The report crackled over Lt. Russell Moody Jr.'s handheld police radio: Armed males had just committed a home-invasion robbery mere blocks from Temple University's main campus.
Moody rushed in an unmarked police SUV to the crime scene: a house near 17th and Diamond Streets where, it turned out, five female Temple students lived.
One of the university's worst fears - students being the victims of violent crimes - yielded on a recent weekend to a story of personal betrayal.
What really happened was a burglary - set up, allegedly, by a best friend of one of the housemates. Surveillance video showed the female suspect letting the unidentified males into the unlocked front of the house to look around, Moody said. The males, who did not appear to be armed, then reentered the house from the rear and reportedly stole five laptop computers. Only one resident was inside. She was upstairs and saw nothing.
It was not a terrifying home invasion, but it was an example of crime occurring around off-campus housing, something the university wants to keep at bay.
At the beginning of the fall semester, Temple expanded the zone patrolled by campus police to include more off-campus blocks where thousands of students live.
The move was prompted in large part by a vicious brick attack in March on a female student just outside the patrol zone's previous boundaries.
"It was a horrific incident. We all took it personally," said Charles Leone, who heads the university police department as executive director of Campus Safety Services.
The patrol zone expansion was in the works, but the brick attack persuaded the university "to really move our timeline up," Leone said.
The most significant spread of the boundary was west from 16th Street to 18th Street, which is where off-campus housing has grown the most. The rest of the patrol zone is now contained in a simple geographic box.
"It just made a lot more sense. Now it's easier to understand," said senior Ray Smeriglio, 21, Temple's student body president. He lives at 17th and Berks Streets, inside the new patrol boundary. His sister, who graduated in 2008, also lived in off-campus housing.
"She was one of the first pioneers to move out to 16th Street," he said, making a point about how quickly perceived boundaries have crept outward for off-campus housing.
"I know a lot of students in the past couple of years have started living on 18th," said Gemma Duffy, 21, a senior who lives near 17th and Oxford Streets.
"It's less expensive to live off-campus," she said. "The further out you get from campus, the less expensive it becomes."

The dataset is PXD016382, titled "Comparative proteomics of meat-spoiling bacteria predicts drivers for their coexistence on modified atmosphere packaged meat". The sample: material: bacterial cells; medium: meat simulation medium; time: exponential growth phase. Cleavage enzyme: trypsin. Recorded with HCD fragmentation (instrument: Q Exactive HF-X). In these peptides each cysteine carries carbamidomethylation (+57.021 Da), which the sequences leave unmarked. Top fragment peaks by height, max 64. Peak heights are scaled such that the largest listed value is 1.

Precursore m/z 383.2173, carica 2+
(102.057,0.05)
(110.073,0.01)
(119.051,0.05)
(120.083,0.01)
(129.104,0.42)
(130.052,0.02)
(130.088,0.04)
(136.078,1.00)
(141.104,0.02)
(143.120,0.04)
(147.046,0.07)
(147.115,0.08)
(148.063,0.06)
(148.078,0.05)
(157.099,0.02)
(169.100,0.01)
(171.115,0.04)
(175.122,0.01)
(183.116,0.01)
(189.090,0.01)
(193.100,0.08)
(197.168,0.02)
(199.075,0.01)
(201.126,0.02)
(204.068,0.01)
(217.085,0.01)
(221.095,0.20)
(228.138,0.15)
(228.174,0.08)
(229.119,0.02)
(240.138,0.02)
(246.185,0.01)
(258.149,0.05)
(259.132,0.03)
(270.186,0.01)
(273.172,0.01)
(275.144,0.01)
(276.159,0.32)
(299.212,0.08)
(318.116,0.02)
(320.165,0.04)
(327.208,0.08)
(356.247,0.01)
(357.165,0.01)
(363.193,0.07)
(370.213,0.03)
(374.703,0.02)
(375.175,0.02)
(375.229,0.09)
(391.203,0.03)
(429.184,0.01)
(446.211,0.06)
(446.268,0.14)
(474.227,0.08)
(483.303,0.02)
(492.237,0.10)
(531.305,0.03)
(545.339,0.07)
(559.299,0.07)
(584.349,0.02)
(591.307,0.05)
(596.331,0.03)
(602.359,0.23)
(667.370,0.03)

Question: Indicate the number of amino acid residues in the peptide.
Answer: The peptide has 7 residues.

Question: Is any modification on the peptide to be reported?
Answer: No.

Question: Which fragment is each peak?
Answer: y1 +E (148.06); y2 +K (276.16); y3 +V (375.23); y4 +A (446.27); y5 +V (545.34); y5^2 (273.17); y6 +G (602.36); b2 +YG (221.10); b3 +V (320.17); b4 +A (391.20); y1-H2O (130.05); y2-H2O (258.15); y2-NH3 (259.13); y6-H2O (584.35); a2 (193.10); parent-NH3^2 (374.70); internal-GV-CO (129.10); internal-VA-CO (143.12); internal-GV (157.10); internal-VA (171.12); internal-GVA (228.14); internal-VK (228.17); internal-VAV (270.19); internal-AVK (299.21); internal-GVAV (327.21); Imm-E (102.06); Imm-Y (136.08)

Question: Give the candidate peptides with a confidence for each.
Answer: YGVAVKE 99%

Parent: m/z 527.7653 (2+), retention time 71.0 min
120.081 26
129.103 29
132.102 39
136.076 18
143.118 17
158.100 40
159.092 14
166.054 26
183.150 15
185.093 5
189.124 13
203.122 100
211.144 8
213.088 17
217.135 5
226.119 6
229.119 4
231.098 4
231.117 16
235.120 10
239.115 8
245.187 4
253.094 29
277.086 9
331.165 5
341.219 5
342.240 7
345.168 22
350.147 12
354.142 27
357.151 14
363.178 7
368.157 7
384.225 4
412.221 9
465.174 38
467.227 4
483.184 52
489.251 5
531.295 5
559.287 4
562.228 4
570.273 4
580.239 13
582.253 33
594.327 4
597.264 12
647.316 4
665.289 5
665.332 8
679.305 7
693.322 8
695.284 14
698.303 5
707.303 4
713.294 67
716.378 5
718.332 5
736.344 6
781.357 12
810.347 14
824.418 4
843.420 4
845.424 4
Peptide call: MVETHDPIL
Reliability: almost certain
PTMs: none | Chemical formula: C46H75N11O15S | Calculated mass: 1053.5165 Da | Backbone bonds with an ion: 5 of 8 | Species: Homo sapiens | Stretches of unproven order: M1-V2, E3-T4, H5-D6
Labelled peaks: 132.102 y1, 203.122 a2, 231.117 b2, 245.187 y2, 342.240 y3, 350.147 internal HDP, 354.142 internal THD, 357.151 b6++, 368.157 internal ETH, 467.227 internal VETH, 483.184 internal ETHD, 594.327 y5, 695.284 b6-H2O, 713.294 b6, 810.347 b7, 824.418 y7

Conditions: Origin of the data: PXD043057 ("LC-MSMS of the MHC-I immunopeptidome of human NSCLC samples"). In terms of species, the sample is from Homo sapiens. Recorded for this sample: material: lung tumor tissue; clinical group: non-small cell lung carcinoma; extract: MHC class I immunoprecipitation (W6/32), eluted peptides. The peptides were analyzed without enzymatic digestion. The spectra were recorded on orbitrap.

Only recently has the university attempted to get a precise count of how many students live around the main campus.
Leone said students were now required to provide their addresses when using Temple's internal online system known as Banner. An official count is not yet available, but the university estimates from 5,000 to 6,000 students live off-campus, Leone said.
That is about double the estimate from 2005.
Until the 1990s, Temple was regarded as a commuter university. It then began to transform into a traditional university, which continues today with new construction of on-campus housing and facilities.
The number of full-time students has grown from 19,039 in 1999 to more than 32,000 now.
Part of Temple's growing pains has been its effort to maintain campus safety in the middle of North Philadelphia, which has historically been beset by high rates of crime.
With 130 sworn officers, Temple boasts one of the largest campus police forces in the nation.
The university also contracts with the private firm AlliedBarton to add the equivalent of 250 full-time security employees. They patrol in the expanded zone, but do not have police powers.
Then there is the city's 22d Police District, which includes the university. The district's headquarters are at 17th and Montgomery Streets, which now falls inside Temple's patrol zone.
Add some SEPTA transit police around the subway station at Broad Street and Cecil B. Moore Avenue, and the overall number of personnel dedicated to public safety appears impressive.
But students still express concern and frustration, especially in light of high-profile incidents of violence.
"I think a lot of students are getting fed up," said Martin Shnayder, 22, a senior who lives on Cecil B. Moore between 16th and 17th.
In February, Shnayder experienced firsthand the quandary of maintaining student safety off-campus.
He was walking home around 2:15 a.m. on Cecil B. Moore when "I felt a pinch in my stomach," he said. "I lifted up my shirt and saw I was bleeding."
Shnayder had been grazed by a bullet during a gun battle that erupted down the street outside a nightclub.
After the incident, Shnayder's parents wanted him to move back home in Bucks County. He suffered lingering pain and a few months of anxiety on the streets, but decided to stay at his apartment.
"I didn't want to live in fear," he said.
Shnayder said he does not feel safer with the expanded patrols.
However, he conceded, "I don't know how much more they can really do."